‘We Couldn’t Have Scripted It Any Better’

How a Team Effort Brought Liberty Mutual, and 300 Jobs, to Springfield
Bob Greeley

Bob Greeley shows off the space in the Technology Park at STCC that will soon be occupied by Liberty Mutual.

It was called ‘Project Evergreen.’

Why? Apparently no one from this region who was involved with it has a clue, nor should they, really. That’s because they don’t name these initiatives, these so-called ‘blind searches’ waged on behalf of companies that are looking for office space or real estate on which to build — and don’t want the world to know they’re looking.

No, that honor goes to site selectors, said Mike Greaney, senior vice president of business development for the Economic Development Council (EDC) of Western Mass. And he told BusinessWest that such regional and national outfits are getting quite creative in this regard. Indeed, projects code-named ‘Ajax,’ ‘Mercury,’ ‘Apollo,’ ‘Sunshine,’ and even ‘Ocean’s Eleven’ have come across his desk and E-mail box in recent months, he said, adding that the EDC might be involved — to one degree or another — with more than a dozen at any given time.

Very few have worked out as well as Evergreen.

At an elaborate yet top-secret (until the very last minute) ceremony staged at the Technology Park at Springfield Technical Community College, it was announced that Liberty Mutual will be assuming 55,000 square feet in the park (the company inked a 10-year lease), for a customer service call center operation that will employ about 150 people to start and perhaps 300 or more down the road.

Gov. Deval Patrick, eager to showcase examples of job growth and retention across the Commonwealth, turned out for the announcement, ensuring a good crowd (150 people, many of whom had no idea what was being announced) and lots of press — which wanted to know more about casinos than call center jobs, but that’s another story. Patrick was preceded to the podium by Edmund Kelly, president, chairman, and CEO of Boston-based Liberty Mutual, who eventually uttered a line that economic-development leaders in this region have been waiting to hear from someone like him for decades.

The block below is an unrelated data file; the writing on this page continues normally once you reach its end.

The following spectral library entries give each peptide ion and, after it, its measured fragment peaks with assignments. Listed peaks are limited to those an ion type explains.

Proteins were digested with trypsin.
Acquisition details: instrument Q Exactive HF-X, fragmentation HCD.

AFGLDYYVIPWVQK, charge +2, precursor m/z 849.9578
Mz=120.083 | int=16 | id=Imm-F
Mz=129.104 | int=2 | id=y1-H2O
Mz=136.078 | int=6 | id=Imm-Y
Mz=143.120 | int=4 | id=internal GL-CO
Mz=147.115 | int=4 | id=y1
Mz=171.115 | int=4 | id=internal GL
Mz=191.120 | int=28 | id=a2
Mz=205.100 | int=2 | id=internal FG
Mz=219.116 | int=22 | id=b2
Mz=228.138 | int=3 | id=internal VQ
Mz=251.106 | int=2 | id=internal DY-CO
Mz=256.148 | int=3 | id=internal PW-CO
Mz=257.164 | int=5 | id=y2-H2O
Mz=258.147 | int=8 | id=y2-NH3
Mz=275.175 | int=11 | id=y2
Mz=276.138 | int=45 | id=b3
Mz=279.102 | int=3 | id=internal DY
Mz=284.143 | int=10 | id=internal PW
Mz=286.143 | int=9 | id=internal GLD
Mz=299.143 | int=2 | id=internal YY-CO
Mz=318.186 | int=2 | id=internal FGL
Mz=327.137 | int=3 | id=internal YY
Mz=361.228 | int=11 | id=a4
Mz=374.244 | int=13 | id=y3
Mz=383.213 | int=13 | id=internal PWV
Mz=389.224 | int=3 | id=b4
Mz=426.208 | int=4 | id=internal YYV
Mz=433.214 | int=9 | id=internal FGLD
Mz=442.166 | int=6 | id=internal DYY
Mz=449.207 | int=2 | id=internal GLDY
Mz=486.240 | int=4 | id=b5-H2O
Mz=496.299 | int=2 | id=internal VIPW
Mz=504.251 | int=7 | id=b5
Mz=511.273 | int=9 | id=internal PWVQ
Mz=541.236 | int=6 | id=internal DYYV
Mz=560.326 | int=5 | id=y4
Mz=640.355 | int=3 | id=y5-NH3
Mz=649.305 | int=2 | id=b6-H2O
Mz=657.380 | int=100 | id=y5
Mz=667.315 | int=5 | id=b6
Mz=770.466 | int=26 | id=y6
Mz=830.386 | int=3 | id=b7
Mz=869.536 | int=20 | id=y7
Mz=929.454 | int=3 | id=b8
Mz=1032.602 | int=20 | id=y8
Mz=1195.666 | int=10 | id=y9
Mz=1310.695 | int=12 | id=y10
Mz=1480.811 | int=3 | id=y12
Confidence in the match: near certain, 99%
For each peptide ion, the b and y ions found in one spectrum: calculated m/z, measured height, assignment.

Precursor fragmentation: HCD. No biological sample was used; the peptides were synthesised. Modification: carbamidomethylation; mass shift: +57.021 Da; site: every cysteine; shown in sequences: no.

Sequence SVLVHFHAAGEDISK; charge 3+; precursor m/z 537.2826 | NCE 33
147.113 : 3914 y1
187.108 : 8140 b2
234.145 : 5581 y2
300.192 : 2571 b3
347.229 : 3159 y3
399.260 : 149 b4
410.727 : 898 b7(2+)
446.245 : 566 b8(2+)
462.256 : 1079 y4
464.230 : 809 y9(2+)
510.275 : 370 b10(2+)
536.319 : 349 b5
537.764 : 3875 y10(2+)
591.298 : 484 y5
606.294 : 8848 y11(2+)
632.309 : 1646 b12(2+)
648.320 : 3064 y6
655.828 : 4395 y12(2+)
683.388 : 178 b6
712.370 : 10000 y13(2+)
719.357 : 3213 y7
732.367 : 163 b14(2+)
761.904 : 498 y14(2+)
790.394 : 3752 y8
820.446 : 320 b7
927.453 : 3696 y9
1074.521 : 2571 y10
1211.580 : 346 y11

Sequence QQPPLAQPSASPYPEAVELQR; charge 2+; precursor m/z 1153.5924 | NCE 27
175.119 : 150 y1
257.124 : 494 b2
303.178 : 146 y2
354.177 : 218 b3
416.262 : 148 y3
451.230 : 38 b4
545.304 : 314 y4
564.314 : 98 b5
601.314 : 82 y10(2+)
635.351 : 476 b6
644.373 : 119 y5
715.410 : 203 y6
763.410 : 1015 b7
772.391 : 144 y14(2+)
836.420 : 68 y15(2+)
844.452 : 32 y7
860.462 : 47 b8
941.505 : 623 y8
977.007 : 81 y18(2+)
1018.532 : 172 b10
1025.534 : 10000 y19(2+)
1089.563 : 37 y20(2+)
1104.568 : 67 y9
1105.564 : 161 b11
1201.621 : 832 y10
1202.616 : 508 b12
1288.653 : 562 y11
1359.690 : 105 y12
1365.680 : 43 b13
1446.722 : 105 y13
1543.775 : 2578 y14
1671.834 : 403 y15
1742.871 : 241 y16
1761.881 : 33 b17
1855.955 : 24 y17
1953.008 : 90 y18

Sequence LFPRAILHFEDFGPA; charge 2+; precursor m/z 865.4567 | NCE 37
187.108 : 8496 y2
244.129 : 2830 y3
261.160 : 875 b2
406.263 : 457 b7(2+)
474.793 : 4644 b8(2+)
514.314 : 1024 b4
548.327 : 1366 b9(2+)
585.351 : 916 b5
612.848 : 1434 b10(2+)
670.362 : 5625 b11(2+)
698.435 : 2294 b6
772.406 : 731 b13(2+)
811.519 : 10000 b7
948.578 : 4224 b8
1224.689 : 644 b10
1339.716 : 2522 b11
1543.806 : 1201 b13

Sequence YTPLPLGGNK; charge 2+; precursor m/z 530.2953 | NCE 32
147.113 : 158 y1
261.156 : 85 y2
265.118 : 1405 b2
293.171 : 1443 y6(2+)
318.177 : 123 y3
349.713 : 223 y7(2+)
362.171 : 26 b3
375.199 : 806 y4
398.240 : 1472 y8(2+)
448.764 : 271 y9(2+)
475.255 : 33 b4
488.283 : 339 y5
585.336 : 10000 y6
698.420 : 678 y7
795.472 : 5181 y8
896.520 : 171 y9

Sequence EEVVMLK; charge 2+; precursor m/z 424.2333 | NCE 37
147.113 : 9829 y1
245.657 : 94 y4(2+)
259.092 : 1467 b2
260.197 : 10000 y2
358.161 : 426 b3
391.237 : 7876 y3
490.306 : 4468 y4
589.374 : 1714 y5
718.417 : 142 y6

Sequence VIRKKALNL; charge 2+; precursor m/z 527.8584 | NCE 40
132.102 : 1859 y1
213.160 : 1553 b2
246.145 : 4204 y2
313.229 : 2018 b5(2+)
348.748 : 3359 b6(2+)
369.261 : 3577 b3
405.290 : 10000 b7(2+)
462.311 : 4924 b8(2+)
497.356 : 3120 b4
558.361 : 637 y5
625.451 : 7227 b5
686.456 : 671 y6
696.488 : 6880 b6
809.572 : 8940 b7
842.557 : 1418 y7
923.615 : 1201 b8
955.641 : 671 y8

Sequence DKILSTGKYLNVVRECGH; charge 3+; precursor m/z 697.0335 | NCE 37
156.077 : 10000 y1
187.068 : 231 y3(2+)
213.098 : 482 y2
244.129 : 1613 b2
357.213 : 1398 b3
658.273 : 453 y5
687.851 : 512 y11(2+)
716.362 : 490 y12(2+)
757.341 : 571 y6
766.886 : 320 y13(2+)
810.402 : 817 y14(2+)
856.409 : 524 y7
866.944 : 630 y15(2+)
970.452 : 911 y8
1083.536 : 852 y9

“Massachusetts is not an expensive state in which to do business,” he said in his heavy Irish accent, “if you stay outside of Route 495.”

Few of the press accounts, which included an item in Forbes via the Associated Press, picked up on the comment, which didn’t seem to faze Allan Blair, president of the EDC, who told BusinessWest that, when it comes to Evergreen and the ceremony to announce its conclusion, “we couldn’t have scripted it any better.”

Whether the Liberty Mutual deal will help the region write more happy endings of this ilk remains to be seen, but Blair believes it has clearly created some momentum, because of the star quality of the company in question (95th on the Fortune 500 list, with $26 billion in revenues in 2007), the sector represented (financial services), Liberty Mutual’s desire to add jobs in Massachusetts but look outside Boston, and, perhaps most importantly, an apparent willingness on the part of the Patrick administration to help steer such companies to the western part of the state, and especially Springfield.